Concentration of CO2 in the Atmosphere

Are We Choosing Doom?

Climate change could be bad, but probably not be this bad. Photo credit

Climate change could be bad, but probably not be this bad. Photo credit

By George Harvey

Dr. Joe J. Romm is one of our most important writers on climate change. The New York Times called him “one of the country’s most influential writers on climate change,” and he has been named one of Time Magazine’s “Heroes of the Environment.” He is a prolific writer, publishing very often at the climate blog, Climate Progress, which is part of the Think Progress website,

In July, Romm posted an article titled, “We Aren’t Doomed by Climate Change. Right Now We Are Choosing to Be Doomed.” It was a response to the debate stirred by an article that appeared in New York Magazine, “The Uninhabitable Earth” (UE) by David Wallace-Wells. It is the same debate that we covered in our front page article, “Are You Scared Yet?”

Romm’s post sees the debate from a somewhat different point of view than our article. We would like to publish it in its entirety, but it is so long that we did not have nearly enough room. Nevertheless, we want our readers, even those who do not read it online, to understand what it says.

New York Magazine’s UE paints a very bleak picture of what the world could turn into with climate change. It is not easy reading, and the responses to it varied greatly. Romm wrote on it partly because it quoted him, and partly because he wanted to point out one important fault.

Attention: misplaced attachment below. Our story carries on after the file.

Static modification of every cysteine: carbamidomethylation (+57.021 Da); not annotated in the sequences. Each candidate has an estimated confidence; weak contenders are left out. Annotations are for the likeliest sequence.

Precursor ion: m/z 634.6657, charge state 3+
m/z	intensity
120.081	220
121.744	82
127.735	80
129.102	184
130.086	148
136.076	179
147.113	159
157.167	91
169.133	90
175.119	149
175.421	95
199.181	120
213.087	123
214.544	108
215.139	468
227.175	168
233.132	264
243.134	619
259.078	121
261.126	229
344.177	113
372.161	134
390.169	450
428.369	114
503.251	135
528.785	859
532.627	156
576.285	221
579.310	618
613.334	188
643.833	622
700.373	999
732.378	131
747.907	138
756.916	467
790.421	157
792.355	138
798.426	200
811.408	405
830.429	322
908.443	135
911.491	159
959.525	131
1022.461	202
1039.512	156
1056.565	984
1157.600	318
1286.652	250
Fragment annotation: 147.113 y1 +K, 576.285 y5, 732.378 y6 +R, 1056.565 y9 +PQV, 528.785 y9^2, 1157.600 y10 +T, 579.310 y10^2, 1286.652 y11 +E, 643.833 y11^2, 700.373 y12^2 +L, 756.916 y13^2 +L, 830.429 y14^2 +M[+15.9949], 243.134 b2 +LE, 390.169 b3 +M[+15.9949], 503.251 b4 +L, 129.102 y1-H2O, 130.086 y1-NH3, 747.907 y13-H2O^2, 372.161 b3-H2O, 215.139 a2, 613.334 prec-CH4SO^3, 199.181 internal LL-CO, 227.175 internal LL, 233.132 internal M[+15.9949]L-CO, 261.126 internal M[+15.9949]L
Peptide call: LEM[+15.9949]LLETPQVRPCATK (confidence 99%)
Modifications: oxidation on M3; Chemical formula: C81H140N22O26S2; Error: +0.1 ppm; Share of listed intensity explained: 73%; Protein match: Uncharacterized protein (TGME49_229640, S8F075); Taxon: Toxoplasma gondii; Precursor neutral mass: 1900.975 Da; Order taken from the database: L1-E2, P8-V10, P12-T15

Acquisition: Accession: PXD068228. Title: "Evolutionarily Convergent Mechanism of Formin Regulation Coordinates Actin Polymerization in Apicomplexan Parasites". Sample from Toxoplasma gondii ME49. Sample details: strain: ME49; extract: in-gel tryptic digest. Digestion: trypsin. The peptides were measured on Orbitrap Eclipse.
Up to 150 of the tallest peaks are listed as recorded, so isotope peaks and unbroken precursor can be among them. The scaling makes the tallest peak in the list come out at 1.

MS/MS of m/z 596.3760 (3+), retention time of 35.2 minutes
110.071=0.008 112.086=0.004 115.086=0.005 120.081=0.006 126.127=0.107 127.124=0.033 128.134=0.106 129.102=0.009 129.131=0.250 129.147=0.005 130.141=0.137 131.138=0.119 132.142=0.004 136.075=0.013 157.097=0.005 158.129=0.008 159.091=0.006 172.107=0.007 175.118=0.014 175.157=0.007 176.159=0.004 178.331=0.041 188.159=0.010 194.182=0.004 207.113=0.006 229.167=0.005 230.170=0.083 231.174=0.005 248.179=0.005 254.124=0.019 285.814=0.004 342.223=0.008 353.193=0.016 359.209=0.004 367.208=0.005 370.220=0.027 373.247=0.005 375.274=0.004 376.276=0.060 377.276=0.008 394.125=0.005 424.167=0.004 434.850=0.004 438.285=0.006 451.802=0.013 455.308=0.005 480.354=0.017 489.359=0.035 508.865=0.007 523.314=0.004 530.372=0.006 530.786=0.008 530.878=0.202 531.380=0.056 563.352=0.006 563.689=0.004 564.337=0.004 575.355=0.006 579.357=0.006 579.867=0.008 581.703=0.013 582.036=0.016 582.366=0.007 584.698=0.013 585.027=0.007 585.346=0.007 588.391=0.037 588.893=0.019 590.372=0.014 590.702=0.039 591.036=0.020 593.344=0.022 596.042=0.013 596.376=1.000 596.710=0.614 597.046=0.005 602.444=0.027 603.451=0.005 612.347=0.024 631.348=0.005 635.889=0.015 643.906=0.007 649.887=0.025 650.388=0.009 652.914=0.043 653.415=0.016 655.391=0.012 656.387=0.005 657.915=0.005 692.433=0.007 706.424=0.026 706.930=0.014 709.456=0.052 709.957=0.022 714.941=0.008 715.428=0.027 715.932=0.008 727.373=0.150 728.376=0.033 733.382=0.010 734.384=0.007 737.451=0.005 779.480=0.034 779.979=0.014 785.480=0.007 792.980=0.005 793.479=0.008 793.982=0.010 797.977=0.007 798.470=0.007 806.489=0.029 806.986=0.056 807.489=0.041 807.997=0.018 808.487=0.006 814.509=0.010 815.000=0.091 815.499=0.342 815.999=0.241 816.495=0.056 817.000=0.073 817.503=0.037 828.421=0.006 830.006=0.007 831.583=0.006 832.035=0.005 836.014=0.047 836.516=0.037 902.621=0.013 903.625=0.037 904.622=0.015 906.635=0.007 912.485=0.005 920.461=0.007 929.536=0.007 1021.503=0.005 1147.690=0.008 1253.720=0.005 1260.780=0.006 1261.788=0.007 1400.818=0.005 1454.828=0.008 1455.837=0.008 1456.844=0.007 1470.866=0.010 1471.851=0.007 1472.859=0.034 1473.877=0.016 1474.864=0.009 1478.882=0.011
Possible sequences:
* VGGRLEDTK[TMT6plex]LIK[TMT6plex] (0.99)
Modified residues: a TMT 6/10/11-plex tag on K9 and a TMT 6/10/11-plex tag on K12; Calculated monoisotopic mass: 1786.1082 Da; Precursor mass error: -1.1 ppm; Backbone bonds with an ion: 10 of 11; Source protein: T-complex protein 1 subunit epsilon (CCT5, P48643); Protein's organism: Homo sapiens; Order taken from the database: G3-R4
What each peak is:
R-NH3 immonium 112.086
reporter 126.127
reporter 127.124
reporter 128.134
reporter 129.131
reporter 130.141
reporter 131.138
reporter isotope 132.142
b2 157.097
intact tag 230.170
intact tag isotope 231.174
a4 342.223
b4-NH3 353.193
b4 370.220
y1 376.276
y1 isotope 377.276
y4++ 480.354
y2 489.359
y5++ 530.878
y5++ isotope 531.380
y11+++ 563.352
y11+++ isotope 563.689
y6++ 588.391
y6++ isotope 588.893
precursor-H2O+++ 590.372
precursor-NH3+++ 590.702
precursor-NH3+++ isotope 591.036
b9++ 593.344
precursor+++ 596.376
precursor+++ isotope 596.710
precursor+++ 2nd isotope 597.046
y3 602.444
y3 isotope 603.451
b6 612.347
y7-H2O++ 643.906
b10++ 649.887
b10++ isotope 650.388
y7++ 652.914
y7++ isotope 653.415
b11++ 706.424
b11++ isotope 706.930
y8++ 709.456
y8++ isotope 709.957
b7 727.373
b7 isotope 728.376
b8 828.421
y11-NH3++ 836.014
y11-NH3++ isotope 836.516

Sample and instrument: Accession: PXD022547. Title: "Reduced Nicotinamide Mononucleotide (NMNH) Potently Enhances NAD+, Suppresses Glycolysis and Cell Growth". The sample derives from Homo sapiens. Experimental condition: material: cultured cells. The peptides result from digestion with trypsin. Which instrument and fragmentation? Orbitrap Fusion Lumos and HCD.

Romm has long maintained that we need to put more attention on worst case scenarios. UE was partly based on Romm’s writings and reflects his viewpoint to a degree. In the fourth paragraph of his article, Romm said this of UE:

“What’s clear from the article and the wave of reactions it triggered is that we need to be talking a lot more about climate change in general, and why this country in particular has embraced policies and politicians that — if they continue to prevail — will destroy America and modern civilization as we have come to know it.”

Romm’s reaction to UE describes some of the things that may go wrong because of climate change. The list is long and frightening, including storm surges, like those that came with Hurricane Sandy, coming every other year, loss of agricultural land and coastal communities, famine, and displaced populations. Romm says, “The true worst-case scenario is so bad that scientists simply assume humanity is too rational and moral to let that happen.”

We might ask why a group of people seeks no insurance against a disaster that many scientists not only say is unfolding, but insist may be the greatest danger ever to come before humanity. Part of the problem is that we, in a society guided by the leadership we have, are actively maintaining ignorance on the subject.

Nevertheless, Romm discourages a sense of hopelessness. With the decline in costs of renewable energy sources, mitigating factors are becoming increasingly clear. Tools that area already available to us can be used to avoid the worst case scenario. In fact, we are very likely to be able to do better than that.

Joe Romm includes this hopeful note in his article:

“So, to be clear, we are not doomed. If the nation and the world were to adopt a WWII-scale effort, we could certainly keep total global warming “well below 2°C” (3.6°F), which scientists — and the nations of the world — recognize as the threshold beyond which climate change rapidly moves from dangerous to catastrophic.”

Romm urges everyone to read UE, which can be found at . We urge everyone to read his article as well; it is at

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